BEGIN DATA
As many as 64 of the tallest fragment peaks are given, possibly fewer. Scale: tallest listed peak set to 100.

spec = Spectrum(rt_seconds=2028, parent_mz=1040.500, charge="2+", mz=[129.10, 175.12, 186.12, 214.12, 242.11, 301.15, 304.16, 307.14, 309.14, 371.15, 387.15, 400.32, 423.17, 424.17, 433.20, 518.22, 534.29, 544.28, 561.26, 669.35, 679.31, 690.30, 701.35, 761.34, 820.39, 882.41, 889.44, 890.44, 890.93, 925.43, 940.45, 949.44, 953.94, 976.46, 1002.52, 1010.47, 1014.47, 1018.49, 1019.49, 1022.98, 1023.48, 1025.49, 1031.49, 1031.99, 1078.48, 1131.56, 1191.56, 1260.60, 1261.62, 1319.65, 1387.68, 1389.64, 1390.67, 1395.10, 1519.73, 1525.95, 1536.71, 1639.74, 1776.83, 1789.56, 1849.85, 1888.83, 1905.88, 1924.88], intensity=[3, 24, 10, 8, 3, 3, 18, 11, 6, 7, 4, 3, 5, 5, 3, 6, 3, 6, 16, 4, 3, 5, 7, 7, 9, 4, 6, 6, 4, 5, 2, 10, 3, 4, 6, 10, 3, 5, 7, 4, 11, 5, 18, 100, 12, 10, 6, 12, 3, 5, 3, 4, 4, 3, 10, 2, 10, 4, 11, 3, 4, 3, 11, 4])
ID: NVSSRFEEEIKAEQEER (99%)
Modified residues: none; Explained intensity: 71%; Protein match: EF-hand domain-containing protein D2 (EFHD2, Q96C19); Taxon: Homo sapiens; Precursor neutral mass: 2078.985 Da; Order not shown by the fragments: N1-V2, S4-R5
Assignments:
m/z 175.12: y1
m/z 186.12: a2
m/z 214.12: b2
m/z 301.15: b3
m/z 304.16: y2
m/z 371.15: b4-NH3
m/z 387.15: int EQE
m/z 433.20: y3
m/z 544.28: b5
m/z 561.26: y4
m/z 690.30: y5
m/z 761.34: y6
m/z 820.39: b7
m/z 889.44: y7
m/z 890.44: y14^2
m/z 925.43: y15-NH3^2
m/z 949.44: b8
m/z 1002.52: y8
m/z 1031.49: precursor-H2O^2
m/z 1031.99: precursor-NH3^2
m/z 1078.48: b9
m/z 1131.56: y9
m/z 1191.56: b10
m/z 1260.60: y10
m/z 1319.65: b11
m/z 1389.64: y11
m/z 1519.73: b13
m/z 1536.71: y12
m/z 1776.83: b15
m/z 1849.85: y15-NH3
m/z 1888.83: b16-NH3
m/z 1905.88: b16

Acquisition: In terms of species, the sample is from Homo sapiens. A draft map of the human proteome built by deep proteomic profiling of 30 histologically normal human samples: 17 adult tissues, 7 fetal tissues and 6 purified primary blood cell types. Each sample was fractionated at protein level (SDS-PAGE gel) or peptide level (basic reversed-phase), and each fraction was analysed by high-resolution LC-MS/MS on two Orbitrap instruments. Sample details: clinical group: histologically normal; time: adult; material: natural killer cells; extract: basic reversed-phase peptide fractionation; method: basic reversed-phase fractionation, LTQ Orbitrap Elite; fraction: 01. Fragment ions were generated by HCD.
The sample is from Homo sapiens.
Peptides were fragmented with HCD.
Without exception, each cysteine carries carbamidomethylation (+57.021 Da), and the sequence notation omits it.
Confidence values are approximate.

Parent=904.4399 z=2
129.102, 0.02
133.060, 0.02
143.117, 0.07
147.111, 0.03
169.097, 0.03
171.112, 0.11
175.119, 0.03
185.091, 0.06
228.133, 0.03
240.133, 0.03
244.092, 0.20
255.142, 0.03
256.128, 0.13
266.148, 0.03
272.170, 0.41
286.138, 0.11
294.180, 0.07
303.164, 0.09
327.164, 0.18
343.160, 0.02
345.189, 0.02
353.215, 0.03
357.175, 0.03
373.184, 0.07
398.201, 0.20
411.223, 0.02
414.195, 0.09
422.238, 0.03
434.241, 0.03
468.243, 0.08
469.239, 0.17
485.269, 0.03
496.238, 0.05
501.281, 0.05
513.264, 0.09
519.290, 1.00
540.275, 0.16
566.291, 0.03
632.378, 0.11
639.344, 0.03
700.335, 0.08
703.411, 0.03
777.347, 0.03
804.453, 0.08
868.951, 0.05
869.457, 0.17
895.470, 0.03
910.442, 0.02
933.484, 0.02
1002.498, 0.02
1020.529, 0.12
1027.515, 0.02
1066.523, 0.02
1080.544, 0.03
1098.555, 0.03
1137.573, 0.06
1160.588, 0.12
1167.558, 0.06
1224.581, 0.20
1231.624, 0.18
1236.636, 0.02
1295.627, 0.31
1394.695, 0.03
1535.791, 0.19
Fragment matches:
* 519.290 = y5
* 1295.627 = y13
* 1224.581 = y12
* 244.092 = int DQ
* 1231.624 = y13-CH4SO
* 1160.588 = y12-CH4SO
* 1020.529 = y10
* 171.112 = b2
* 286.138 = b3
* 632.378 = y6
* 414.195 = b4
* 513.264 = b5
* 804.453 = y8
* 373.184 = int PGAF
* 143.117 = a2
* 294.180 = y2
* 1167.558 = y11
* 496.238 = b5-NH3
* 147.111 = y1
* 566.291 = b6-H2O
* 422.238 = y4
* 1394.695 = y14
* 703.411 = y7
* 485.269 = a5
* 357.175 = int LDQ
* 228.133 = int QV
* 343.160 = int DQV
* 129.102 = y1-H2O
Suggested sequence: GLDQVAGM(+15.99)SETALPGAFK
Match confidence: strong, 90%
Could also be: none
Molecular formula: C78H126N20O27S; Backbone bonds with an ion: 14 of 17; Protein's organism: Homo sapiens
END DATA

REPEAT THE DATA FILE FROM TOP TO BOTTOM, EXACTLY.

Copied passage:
As many as 64 of the tallest fragment peaks are given, possibly fewer. Scale: tallest listed peak set to 100.

spec = Spectrum(rt_seconds=2028, parent_mz=1040.500, charge="2+", mz=[129.10, 175.12, 186.12, 214.12, 242.11, 301.15, 304.16, 307.14, 309.14, 371.15, 387.15, 400.32, 423.17, 424.17, 433.20, 518.22, 534.29, 544.28, 561.26, 669.35, 679.31, 690.30, 701.35, 761.34, 820.39, 882.41, 889.44, 890.44, 890.93, 925.43, 940.45, 949.44, 953.94, 976.46, 1002.52, 1010.47, 1014.47, 1018.49, 1019.49, 1022.98, 1023.48, 1025.49, 1031.49, 1031.99, 1078.48, 1131.56, 1191.56, 1260.60, 1261.62, 1319.65, 1387.68, 1389.64, 1390.67, 1395.10, 1519.73, 1525.95, 1536.71, 1639.74, 1776.83, 1789.56, 1849.85, 1888.83, 1905.88, 1924.88], intensity=[3, 24, 10, 8, 3, 3, 18, 11, 6, 7, 4, 3, 5, 5, 3, 6, 3, 6, 16, 4, 3, 5, 7, 7, 9, 4, 6, 6, 4, 5, 2, 10, 3, 4, 6, 10, 3, 5, 7, 4, 11, 5, 18, 100, 12, 10, 6, 12, 3, 5, 3, 4, 4, 3, 10, 2, 10, 4, 11, 3, 4, 3, 11, 4])
ID: NVSSRFEEEIKAEQEER (99%)
Modified residues: none; Explained intensity: 71%; Protein match: EF-hand domain-containing protein D2 (EFHD2, Q96C19); Taxon: Homo sapiens; Precursor neutral mass: 2078.985 Da; Order not shown by the fragments: N1-V2, S4-R5
Assignments:
m/z 175.12: y1
m/z 186.12: a2
m/z 214.12: b2
m/z 301.15: b3
m/z 304.16: y2
m/z 371.15: b4-NH3
m/z 387.15: int EQE
m/z 433.20: y3
m/z 544.28: b5
m/z 561.26: y4
m/z 690.30: y5
m/z 761.34: y6
m/z 820.39: b7
m/z 889.44: y7
m/z 890.44: y14^2
m/z 925.43: y15-NH3^2
m/z 949.44: b8
m/z 1002.52: y8
m/z 1031.49: precursor-H2O^2
m/z 1031.99: precursor-NH3^2
m/z 1078.48: b9
m/z 1131.56: y9
m/z 1191.56: b10
m/z 1260.60: y10
m/z 1319.65: b11
m/z 1389.64: y11
m/z 1519.73: b13
m/z 1536.71: y12
m/z 1776.83: b15
m/z 1849.85: y15-NH3
m/z 1888.83: b16-NH3
m/z 1905.88: b16

Acquisition: In terms of species, the sample is from Homo sapiens. A draft map of the human proteome built by deep proteomic profiling of 30 histologically normal human samples: 17 adult tissues, 7 fetal tissues and 6 purified primary blood cell types. Each sample was fractionated at protein level (SDS-PAGE gel) or peptide level (basic reversed-phase), and each fraction was analysed by high-resolution LC-MS/MS on two Orbitrap instruments. Sample details: clinical group: histologically normal; time: adult; material: natural killer cells; extract: basic reversed-phase peptide fractionation; method: basic reversed-phase fractionation, LTQ Orbitrap Elite; fraction: 01. Fragment ions were generated by HCD.
The sample is from Homo sapiens.
Peptides were fragmented with HCD.
Without exception, each cysteine carries carbamidomethylation (+57.021 Da), and the sequence notation omits it.
Confidence values are approximate.

Parent=904.4399 z=2
129.102, 0.02
133.060, 0.02
143.117, 0.07
147.111, 0.03
169.097, 0.03
171.112, 0.11
175.119, 0.03
185.091, 0.06
228.133, 0.03
240.133, 0.03
244.092, 0.20
255.142, 0.03
256.128, 0.13
266.148, 0.03
272.170, 0.41
286.138, 0.11
294.180, 0.07
303.164, 0.09
327.164, 0.18
343.160, 0.02
345.189, 0.02
353.215, 0.03
357.175, 0.03
373.184, 0.07
398.201, 0.20
411.223, 0.02
414.195, 0.09
422.238, 0.03
434.241, 0.03
468.243, 0.08
469.239, 0.17
485.269, 0.03
496.238, 0.05
501.281, 0.05
513.264, 0.09
519.290, 1.00
540.275, 0.16
566.291, 0.03
632.378, 0.11
639.344, 0.03
700.335, 0.08
703.411, 0.03
777.347, 0.03
804.453, 0.08
868.951, 0.05
869.457, 0.17
895.470, 0.03
910.442, 0.02
933.484, 0.02
1002.498, 0.02
1020.529, 0.12
1027.515, 0.02
1066.523, 0.02
1080.544, 0.03
1098.555, 0.03
1137.573, 0.06
1160.588, 0.12
1167.558, 0.06
1224.581, 0.20
1231.624, 0.18
1236.636, 0.02
1295.627, 0.31
1394.695, 0.03
1535.791, 0.19
Fragment matches:
* 519.290 = y5
* 1295.627 = y13
* 1224.581 = y12
* 244.092 = int DQ
* 1231.624 = y13-CH4SO
* 1160.588 = y12-CH4SO
* 1020.529 = y10
* 171.112 = b2
* 286.138 = b3
* 632.378 = y6
* 414.195 = b4
* 513.264 = b5
* 804.453 = y8
* 373.184 = int PGAF
* 143.117 = a2
* 294.180 = y2
* 1167.558 = y11
* 496.238 = b5-NH3
* 147.111 = y1
* 566.291 = b6-H2O
* 422.238 = y4
* 1394.695 = y14
* 703.411 = y7
* 485.269 = a5
* 357.175 = int LDQ
* 228.133 = int QV
* 343.160 = int DQV
* 129.102 = y1-H2O
Suggested sequence: GLDQVAGM(+15.99)SETALPGAFK
Match confidence: strong, 90%
Could also be: none
Molecular formula: C78H126N20O27S; Backbone bonds with an ion: 14 of 17; Protein's organism: Homo sapiens